Regarding the income gains, most of the increases would have ended up in the pockets of workers already making more than $87,000. In fact, a study from the Center for Economic and Policy Research reflected a pay cut for 90% of the US workforce should the TPP be ratified.
Another sticking point from the TPP was its language about patent and copyright protection - specifically when it comes to medical drugs and limiting cheap generic alternatives from entering the marketplace.
Finally, the manner in which the respective parties negotiated the TPP agreement was not open and transparent in the minds of many. The secretive nature of the process left plenty of opponents suspect of its actual intentions. The concerns of how the bulk of the deal came to be proved particularly valid with the revelation that the TPP could potentially supersede any domestic regulations and laws in favor of companies that were instrumental in pushing the agreement through.
This facet of the TPP ultimately read as corporations dictating financial policy versus the governments that were elected by a nation’s citizens. Some opponents questioned these provisions, going so far as to state that the agreement as a whole would place U.S. sovereignty at risk.
For his part, President Trump maintains the deal remains a no-win for the United States. In April 2018 however, he did signal a willingness to reconsider his position if the agreement was re-negotiated with terms more favorable to the U.S., something the other 11 nations have balked at - and in particular Japan.
Trump stated on several occasions his preference for bilateral agreements. As of the end of 2018 though, none have been signed. Additionally, Trump’s short-lived reconsideration of potentially re-entering the TPP has yet to be revisited.
How Does TPP Compare with NAFTA?
One aspect of the TPP that was overlooked in the fervor of the U.S. backing out is it represented the second major trade treaty the U.S. would have been joining.
The United States, along with neighbors Canada and Mexico, is the leading member of the North American Free Trade Agreement - better known as NAFTA - for nearly two and a half decades.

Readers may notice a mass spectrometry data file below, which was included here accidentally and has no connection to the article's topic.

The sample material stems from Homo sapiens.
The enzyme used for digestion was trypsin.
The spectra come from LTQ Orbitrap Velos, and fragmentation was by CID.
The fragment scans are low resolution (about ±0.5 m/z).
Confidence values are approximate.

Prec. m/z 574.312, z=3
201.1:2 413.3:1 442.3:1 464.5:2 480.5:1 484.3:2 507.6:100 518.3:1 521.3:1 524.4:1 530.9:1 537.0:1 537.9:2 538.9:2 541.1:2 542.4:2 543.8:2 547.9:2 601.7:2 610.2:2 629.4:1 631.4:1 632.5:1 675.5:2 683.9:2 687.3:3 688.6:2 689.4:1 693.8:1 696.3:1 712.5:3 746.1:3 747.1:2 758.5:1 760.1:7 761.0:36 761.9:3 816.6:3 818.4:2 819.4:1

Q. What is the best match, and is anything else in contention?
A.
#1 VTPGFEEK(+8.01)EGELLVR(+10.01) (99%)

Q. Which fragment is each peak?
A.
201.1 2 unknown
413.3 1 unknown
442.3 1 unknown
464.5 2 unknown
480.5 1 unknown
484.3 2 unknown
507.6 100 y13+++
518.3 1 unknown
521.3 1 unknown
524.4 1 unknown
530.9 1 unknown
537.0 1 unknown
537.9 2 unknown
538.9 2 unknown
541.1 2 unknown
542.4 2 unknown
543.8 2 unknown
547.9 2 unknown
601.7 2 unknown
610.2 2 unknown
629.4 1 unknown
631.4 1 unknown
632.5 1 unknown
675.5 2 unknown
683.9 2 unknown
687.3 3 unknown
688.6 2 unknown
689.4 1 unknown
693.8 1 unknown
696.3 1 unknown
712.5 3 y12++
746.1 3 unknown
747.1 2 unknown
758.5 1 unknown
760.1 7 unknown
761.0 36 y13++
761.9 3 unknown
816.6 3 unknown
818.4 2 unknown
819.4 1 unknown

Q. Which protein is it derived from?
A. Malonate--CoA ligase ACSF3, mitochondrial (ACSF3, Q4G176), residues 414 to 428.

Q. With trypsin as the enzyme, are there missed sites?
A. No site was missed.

Since its inception, NAFTA’s goal is to generate free trade among North America’s three major economies. It also provides guidance and regulation between the three countries on customs, investments, disputes, procurement, and protection of intellectual property - just to cite a few examples of the sweeping agreement.
When weighing TPP and NAFTA against each other, the two agreements could not seem farther apart. One is very much a global deal, spanning 12 nations and incorporating multiple spheres and economies. The other stands purely as a regional arrangement, albeit one that is very large and influential.
Upon closer inspection, however, plenty of similarities exist between the two pacts.
With the U.S. as the centerpiece, the TPP would have given the country a more significant stake in Asia and the Pacific in much the same way as NAFTA did here on our home continent.
The likeness doesn’t stop there, with both carrying with them similar terms, including:
- The aim of promoting free trade through tariff reduction and removing long-standing barriers.
- The inclusion of provisions that remove the bureaucracy of customs interactions, make dispute resolution easier, and generates more widespread investment.
- Both favor the spread of the footprint of corporations and in turn, deregulation, versus installing restrictions on the movement of capital and goods and services.
Perhaps most importantly, the single biggest factor uniting these two trade agreements is the opposition to both by President Trump. His disdain alone led to the TPP being dead on arrival, but also resulted in the reworking of the 24-year-old NAFTA agreement into the United States - Mexico - Canada Agreement or USMCA.
NAFTA solidified the role of the globe’s leading economic power heading into the turn of the century. The TPP was set to broaden U.S. influence across Asia and the Pacific while providing a counter to China’s unfettered growth.
Of course, we’ll never know how precisely the TPP would have shaped both US and global economic and trade policy, at least with regard to how the agreement was negotiated prior to President Trump taking office.
As NAFTA gives way to the new USMCA, it remains to be seen the long-term trade impact of a far more aggressive United States. Should China continue to exert its influence, the U.S. may revisit its current arm’s length approach.
Even with that uncertainty, when it comes to trade, the world continues to get smaller. It’s not unreasonable to believe future multinational agreements are at hand.